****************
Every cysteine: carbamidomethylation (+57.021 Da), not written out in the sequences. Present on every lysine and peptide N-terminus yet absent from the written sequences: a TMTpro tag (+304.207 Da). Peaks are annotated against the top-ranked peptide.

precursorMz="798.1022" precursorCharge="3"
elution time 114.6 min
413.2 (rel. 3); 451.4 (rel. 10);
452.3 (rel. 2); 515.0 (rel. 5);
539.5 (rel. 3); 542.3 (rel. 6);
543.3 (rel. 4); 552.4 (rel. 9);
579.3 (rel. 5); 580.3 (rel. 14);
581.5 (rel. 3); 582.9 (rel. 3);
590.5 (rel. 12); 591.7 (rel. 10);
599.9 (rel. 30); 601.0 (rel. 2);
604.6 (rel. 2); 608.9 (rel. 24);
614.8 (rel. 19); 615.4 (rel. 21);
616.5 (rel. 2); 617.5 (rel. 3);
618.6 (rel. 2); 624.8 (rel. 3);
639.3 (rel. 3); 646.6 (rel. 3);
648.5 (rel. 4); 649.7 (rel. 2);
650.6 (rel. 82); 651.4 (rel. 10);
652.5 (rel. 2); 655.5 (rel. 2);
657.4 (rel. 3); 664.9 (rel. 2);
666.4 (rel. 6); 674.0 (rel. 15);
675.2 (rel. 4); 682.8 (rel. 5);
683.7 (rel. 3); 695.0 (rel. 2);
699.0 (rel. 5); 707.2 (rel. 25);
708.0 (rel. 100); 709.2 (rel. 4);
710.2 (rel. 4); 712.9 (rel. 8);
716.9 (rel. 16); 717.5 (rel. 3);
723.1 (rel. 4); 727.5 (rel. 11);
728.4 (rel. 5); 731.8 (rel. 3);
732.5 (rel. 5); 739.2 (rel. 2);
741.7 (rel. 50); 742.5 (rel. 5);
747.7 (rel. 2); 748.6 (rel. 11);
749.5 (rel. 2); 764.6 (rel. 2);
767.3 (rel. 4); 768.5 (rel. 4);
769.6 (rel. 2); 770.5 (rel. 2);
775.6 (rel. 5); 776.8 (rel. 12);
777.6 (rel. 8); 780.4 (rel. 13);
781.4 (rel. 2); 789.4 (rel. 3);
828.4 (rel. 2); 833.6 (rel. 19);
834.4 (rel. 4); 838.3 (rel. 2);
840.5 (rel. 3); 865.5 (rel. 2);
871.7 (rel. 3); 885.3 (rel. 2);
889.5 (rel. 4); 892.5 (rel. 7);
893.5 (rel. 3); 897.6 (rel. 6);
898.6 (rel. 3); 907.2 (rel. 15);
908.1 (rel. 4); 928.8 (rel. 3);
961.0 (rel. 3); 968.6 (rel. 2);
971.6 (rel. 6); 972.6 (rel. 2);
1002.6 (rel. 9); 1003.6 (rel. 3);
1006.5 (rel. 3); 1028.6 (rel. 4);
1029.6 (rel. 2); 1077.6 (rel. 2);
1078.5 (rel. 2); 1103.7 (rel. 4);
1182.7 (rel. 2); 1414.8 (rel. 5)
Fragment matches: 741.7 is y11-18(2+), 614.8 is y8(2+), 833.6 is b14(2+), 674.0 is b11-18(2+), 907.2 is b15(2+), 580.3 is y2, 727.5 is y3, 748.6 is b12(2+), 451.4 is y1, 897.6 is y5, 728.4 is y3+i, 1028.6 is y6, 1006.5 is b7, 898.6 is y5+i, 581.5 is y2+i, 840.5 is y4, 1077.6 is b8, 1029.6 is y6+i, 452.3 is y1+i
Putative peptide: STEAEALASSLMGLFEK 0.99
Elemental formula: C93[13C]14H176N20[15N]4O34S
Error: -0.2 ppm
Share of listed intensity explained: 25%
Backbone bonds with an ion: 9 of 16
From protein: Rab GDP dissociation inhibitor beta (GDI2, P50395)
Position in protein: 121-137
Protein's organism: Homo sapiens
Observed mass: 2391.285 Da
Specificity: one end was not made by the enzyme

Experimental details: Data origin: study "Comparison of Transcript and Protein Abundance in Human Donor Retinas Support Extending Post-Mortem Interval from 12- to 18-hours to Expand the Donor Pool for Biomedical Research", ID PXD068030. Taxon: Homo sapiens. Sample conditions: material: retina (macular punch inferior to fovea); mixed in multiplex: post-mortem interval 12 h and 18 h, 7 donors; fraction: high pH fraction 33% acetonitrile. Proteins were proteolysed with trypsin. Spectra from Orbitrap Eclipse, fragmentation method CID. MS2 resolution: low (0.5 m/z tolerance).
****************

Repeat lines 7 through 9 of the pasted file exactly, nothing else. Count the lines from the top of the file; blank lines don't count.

543.3 (rel. 4); 552.4 (rel. 9);
579.3 (rel. 5); 580.3 (rel. 14);
581.5 (rel. 3); 582.9 (rel. 3);